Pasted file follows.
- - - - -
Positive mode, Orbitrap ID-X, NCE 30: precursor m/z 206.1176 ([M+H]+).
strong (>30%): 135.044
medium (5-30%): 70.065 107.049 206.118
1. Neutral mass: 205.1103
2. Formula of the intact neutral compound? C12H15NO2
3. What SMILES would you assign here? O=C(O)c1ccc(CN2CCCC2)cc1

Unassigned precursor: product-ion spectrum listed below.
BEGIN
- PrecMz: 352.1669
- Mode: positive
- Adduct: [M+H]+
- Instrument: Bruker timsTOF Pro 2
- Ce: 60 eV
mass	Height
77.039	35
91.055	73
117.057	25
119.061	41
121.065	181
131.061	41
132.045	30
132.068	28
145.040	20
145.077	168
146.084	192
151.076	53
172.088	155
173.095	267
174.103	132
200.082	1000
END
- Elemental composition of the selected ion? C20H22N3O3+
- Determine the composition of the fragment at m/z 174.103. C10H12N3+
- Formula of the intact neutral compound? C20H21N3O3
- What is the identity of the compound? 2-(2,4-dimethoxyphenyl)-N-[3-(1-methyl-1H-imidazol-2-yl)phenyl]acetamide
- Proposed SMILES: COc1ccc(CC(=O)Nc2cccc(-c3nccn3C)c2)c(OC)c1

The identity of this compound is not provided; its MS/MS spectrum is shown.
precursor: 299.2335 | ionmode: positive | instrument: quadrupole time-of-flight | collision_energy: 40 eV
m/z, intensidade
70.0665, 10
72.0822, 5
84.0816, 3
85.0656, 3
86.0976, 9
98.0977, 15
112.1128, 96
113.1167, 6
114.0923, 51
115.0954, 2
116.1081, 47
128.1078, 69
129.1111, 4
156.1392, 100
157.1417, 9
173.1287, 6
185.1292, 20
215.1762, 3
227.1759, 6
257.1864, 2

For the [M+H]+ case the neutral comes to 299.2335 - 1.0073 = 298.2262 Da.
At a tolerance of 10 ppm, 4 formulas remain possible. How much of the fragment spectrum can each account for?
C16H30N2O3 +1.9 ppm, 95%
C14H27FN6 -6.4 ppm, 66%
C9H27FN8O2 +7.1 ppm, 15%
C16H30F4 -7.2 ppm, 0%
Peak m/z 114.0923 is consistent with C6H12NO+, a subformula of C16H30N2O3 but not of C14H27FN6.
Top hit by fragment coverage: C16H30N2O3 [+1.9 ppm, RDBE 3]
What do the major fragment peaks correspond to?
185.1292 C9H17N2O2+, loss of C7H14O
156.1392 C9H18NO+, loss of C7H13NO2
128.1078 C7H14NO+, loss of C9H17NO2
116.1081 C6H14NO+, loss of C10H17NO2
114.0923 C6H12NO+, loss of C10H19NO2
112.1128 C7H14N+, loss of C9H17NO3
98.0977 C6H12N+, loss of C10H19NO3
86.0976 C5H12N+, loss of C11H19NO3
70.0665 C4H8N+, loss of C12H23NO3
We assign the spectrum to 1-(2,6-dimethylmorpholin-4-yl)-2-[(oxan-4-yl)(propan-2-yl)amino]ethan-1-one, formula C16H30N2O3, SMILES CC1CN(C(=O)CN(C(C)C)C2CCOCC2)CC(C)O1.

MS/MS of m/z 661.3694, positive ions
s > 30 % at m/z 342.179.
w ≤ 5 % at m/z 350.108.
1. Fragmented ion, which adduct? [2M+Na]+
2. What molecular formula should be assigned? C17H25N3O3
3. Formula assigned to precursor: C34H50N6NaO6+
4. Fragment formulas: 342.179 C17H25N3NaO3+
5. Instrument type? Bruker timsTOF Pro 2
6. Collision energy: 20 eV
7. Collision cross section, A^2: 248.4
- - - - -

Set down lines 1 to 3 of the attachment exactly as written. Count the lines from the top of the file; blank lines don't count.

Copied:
Positive mode, Orbitrap ID-X, NCE 30: precursor m/z 206.1176 ([M+H]+).
strong (>30%): 135.044
medium (5-30%): 70.065 107.049 206.118